- In the General election, you are voting on how that office, and its powers, will be occupied and utilized.
And given that the purpose which that office fulfills, is the reason for your voting, then in all elections, you should be looking at what that office's purpose is, and at the powers it entails, and only then at how well, or ill, a particular candidate might be able to fulfill it. Since for most of us the most recent election just passed, or held today, or coming up soon, is a primary election for determining your political party's candidate in the general election for President of the United States of America, lets start with the oath of office that the winner of the general election will take, and the oath of office, says:
"I do solemnly swear (or affirm) that I will faithfully execute the Office of President of the United States, and will to the best of my Ability, preserve, protect and defend the Constitution of the United States.", which, it seems to me, means that in order to judge whether a candidate is a good candidate for executing the duties of the office, they, and you, ought to be familiar with what the duties of that office are, right? And to do that... you might want to bone up on the rest of Article 2, beginning with Section 1, Clause 1... not to mention the rest of the constitution too, of course.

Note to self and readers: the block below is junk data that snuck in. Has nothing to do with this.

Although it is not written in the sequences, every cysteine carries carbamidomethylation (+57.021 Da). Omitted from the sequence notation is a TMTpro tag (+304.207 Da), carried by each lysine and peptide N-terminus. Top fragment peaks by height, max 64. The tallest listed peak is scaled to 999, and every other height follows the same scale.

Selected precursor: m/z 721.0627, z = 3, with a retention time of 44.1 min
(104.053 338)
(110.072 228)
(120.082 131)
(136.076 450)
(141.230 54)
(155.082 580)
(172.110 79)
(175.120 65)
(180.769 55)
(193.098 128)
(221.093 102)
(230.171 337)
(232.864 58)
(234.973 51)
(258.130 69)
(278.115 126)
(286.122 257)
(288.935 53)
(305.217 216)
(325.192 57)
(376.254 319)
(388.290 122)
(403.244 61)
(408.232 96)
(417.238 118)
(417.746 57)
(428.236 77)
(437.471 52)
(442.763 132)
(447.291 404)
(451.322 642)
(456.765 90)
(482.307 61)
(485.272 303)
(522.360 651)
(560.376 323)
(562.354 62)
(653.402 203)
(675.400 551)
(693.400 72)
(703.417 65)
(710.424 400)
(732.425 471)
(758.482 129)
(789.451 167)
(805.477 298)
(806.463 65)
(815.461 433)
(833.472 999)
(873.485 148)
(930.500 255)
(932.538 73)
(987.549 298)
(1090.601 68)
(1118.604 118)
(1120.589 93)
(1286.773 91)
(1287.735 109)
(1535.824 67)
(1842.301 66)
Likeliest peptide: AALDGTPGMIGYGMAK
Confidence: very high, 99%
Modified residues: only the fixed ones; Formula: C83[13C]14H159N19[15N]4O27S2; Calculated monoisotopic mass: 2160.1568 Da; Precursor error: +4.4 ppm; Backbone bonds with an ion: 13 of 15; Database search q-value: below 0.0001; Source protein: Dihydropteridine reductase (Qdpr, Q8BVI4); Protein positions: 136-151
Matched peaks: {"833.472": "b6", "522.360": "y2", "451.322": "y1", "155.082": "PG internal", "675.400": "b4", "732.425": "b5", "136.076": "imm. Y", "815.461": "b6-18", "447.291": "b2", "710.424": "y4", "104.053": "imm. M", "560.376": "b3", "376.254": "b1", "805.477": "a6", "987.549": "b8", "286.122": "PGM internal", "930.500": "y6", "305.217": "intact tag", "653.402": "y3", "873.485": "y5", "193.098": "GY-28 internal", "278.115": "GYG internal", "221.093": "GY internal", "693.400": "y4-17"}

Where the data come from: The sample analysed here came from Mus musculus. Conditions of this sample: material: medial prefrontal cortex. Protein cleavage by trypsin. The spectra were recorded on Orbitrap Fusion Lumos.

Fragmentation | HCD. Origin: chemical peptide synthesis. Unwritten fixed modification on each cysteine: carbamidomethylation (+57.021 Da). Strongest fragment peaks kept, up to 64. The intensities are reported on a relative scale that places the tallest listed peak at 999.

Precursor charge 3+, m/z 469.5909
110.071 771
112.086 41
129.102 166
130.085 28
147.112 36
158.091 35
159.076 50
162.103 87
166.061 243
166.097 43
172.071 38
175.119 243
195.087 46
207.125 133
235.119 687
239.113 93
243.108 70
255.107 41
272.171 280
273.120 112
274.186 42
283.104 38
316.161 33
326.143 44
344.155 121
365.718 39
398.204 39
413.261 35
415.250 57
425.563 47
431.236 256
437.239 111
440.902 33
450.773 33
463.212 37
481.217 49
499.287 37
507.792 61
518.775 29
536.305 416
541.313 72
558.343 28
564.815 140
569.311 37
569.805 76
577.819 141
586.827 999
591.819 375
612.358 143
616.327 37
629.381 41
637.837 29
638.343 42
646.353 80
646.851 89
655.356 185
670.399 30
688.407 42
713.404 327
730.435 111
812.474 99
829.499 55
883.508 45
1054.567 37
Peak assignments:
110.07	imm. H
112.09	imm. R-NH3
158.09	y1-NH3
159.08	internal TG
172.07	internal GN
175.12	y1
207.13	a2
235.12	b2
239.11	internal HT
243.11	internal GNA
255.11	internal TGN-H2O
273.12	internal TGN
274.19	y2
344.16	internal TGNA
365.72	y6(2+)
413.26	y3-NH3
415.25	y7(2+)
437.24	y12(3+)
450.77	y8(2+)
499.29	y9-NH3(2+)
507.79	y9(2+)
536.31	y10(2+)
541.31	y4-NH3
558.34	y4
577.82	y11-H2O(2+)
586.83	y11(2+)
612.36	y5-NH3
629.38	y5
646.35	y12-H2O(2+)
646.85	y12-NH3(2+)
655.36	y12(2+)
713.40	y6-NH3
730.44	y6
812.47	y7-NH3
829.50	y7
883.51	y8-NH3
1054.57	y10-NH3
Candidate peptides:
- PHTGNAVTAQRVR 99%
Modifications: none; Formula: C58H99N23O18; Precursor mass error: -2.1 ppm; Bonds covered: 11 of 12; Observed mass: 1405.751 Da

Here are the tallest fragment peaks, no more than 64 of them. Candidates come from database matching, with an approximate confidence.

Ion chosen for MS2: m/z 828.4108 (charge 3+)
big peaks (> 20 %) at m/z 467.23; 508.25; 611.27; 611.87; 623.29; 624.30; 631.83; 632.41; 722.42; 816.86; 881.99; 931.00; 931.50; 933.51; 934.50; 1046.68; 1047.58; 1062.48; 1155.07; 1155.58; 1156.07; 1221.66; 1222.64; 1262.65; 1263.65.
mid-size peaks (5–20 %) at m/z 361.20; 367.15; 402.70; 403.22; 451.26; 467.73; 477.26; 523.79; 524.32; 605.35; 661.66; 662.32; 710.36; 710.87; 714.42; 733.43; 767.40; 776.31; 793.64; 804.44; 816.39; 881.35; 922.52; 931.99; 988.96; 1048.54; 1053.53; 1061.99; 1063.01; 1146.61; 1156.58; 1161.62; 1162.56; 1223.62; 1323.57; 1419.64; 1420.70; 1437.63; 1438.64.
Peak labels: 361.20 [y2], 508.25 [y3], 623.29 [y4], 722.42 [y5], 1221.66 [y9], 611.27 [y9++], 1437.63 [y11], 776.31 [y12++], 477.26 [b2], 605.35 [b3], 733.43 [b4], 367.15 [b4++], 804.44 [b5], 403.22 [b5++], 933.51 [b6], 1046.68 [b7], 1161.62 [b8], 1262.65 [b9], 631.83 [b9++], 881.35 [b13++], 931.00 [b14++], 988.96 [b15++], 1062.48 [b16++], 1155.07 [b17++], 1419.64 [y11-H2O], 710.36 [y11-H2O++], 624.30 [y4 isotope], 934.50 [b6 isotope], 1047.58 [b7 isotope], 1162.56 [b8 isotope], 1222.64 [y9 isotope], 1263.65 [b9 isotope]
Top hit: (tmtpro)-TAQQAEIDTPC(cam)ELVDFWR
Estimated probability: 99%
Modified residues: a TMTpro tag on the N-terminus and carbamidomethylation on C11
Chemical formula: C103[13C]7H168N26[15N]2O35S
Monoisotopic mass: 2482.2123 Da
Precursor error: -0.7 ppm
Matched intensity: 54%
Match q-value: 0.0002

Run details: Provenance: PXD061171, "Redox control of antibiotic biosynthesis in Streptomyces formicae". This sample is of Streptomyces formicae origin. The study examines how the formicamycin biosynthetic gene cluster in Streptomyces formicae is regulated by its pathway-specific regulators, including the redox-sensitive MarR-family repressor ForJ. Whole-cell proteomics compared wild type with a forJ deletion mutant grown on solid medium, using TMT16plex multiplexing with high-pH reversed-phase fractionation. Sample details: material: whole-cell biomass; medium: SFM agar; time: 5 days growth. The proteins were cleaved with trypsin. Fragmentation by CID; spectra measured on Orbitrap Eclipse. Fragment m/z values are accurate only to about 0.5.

Spoiler Alert: The Constitution doesn't say anything about health care insurance, student loans, making America great again, who can marry who, building fences, minimum wage, or much else about what is being talked about in this election cycle. No, it pretty much sticks to limiting govt to its defined powers (see Article 1, Section 8 (clauses 1-18), the roles of the Commander in Chief, and defending the constitution by passing no laws that violate its laws or infringe upon our individual rights, especially those noted in the Bill of Rights.